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Bernard Chevalier


Build your cabin.

Until recently, when I went for a walk in the forest, in the woods or along a GR, I did not see them or at least I did not pay attention to them. These piles of dead branches usually heaped up against a tree, these construction sketches did not speak to me. But one day, stumbling upon one of them that looked like an ancient chariot collapsed against a tree, I was dazzled by its splendid incongruity. Because apparently it was of no use: far too low to provide shelter, it brought together the rudimentary elements of any house (roof, wall, opening and even an enclosure), but it was not reduced to it. Primitive and ephemeral, the work drew its beauty from its very human fragility and its mystery.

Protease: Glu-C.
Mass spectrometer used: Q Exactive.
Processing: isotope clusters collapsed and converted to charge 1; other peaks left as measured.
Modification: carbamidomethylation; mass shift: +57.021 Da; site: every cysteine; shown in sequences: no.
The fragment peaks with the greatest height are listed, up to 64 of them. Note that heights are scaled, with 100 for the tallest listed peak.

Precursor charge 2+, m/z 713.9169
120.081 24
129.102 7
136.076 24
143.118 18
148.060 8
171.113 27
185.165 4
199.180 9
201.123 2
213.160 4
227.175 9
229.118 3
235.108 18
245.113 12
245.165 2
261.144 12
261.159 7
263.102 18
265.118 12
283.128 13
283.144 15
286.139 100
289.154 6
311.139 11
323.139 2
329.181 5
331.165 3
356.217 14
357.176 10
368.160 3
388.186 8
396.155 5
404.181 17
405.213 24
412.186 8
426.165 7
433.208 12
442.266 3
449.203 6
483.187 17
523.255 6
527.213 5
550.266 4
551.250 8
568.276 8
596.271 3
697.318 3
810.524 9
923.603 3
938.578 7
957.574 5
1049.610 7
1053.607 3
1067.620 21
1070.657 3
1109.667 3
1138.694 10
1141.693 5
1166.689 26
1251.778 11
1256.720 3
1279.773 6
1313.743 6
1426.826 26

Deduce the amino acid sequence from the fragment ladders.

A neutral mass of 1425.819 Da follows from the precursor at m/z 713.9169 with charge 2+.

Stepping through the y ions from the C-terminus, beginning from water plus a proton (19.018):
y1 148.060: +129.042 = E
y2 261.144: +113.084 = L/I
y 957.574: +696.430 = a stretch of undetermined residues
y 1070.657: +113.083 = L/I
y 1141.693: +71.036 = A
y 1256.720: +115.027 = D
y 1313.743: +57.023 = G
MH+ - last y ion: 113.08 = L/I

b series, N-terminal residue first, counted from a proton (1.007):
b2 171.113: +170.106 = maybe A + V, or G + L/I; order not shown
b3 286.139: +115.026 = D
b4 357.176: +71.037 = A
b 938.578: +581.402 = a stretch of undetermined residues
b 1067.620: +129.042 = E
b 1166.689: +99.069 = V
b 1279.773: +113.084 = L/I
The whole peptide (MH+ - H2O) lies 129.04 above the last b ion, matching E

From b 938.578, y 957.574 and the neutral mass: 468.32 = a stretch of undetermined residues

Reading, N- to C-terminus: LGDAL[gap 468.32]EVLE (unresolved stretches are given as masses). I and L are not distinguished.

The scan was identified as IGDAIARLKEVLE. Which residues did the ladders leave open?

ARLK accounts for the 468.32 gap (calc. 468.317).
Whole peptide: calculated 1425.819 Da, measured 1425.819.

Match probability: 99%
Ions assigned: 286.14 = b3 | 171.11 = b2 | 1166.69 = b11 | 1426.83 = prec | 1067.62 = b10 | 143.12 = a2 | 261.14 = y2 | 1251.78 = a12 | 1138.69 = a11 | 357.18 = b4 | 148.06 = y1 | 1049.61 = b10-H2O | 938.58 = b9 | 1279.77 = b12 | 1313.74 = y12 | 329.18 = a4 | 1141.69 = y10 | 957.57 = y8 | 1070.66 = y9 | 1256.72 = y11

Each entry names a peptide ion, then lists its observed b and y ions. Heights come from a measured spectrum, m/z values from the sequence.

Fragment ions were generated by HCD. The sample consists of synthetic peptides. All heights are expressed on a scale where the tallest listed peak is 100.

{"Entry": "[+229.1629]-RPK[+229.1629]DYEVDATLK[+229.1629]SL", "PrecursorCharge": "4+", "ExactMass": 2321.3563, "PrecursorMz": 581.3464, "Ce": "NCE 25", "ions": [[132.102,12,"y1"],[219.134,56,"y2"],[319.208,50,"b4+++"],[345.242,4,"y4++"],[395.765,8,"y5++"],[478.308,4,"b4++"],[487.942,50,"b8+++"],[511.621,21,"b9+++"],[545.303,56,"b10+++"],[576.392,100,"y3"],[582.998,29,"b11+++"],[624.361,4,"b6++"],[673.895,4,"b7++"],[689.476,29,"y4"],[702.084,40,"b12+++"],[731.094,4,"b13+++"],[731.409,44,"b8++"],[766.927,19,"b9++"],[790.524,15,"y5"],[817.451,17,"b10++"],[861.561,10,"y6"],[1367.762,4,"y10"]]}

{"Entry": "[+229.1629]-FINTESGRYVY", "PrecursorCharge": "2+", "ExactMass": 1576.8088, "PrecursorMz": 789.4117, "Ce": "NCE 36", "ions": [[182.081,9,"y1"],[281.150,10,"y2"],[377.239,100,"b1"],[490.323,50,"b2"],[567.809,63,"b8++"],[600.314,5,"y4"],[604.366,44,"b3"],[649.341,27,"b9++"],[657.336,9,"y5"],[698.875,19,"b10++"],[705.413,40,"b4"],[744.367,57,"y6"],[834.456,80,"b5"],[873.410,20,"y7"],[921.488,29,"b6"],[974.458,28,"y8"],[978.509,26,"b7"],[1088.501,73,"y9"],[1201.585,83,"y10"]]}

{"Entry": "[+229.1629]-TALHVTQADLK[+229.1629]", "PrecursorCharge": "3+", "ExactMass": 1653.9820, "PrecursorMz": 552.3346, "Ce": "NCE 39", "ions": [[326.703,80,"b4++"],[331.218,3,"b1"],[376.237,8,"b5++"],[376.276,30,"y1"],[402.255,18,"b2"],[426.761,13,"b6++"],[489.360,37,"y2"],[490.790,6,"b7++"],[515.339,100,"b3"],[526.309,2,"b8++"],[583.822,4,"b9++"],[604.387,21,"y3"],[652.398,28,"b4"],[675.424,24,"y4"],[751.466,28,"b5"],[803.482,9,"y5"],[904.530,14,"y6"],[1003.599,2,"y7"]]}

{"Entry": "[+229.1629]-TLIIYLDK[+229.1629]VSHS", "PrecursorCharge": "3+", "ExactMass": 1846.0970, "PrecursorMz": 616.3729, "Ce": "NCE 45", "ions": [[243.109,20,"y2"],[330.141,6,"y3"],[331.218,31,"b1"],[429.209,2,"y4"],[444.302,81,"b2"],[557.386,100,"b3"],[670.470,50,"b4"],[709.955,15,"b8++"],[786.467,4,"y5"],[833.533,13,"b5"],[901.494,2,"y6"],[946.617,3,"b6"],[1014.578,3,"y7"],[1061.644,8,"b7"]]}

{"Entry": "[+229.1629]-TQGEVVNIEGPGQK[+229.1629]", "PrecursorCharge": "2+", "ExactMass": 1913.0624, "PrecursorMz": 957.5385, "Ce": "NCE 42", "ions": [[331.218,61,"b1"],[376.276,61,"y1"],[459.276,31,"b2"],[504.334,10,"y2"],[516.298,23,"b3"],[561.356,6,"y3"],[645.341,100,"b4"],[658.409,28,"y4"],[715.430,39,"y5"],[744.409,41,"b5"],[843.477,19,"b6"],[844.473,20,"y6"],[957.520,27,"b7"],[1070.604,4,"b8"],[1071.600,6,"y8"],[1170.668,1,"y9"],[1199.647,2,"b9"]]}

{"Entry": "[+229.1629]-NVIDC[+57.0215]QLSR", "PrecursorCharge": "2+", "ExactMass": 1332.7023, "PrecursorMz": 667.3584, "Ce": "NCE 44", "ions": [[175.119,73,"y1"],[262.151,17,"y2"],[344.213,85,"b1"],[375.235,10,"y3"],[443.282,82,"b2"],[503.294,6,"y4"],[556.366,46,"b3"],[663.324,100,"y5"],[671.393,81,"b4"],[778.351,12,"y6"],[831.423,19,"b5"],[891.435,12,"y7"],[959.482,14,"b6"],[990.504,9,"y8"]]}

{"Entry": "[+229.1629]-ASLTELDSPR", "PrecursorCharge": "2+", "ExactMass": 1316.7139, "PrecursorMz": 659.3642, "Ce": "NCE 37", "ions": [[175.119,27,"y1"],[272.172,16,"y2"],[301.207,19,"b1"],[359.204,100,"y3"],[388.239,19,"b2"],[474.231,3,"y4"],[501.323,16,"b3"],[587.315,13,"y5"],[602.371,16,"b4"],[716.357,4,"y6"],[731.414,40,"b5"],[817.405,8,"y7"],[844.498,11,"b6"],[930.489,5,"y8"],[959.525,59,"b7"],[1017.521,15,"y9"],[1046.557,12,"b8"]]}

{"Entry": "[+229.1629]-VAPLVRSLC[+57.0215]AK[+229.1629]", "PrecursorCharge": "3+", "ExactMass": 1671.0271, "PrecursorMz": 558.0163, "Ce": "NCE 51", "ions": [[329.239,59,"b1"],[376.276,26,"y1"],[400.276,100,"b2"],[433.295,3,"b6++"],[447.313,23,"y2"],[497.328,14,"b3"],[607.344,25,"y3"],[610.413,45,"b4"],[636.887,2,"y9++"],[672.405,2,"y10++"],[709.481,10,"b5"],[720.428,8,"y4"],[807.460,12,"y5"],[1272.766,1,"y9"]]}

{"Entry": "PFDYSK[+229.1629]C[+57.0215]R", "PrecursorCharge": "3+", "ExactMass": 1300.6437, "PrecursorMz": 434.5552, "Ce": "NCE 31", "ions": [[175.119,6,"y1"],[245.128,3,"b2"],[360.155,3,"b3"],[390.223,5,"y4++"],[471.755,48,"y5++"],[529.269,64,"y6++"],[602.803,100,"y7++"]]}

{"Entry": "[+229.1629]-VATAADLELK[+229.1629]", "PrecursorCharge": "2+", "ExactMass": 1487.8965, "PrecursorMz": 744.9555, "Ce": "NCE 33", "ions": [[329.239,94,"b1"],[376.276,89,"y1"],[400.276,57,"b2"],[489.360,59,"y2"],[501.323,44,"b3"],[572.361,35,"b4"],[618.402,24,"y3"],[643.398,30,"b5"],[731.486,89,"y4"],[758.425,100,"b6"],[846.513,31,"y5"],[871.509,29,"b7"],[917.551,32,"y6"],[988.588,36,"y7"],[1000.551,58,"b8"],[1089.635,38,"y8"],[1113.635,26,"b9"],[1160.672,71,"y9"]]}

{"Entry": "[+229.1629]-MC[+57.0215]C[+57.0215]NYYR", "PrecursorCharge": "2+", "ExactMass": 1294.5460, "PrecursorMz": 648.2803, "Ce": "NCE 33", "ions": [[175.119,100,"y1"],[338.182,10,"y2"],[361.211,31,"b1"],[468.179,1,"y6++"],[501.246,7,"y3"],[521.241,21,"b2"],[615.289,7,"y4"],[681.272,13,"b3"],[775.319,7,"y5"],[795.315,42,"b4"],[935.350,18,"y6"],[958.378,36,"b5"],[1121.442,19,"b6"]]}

Since then, I have never stopped questioning them by photographing these woodland structures which are sometimes so tight, so little identifiable in the jumble of the undergrowth that I can hardly call them huts, let alone cabins. They are most often found at the edges of forests, near roads, alleys, picnic areas. I imagine they are produced by children with or without help from their parents. But this playful and childish gesture of “building your cabin” undoubtedly also refers to the anthropological concern of constituting a dwelling, however precarious it may be. And Heidegger, commenting on Hölderlin’s line, “man dwells like a poet”, does he not assert that it is “poetry which makes dwelling into dwelling”?

Bernard Chevalier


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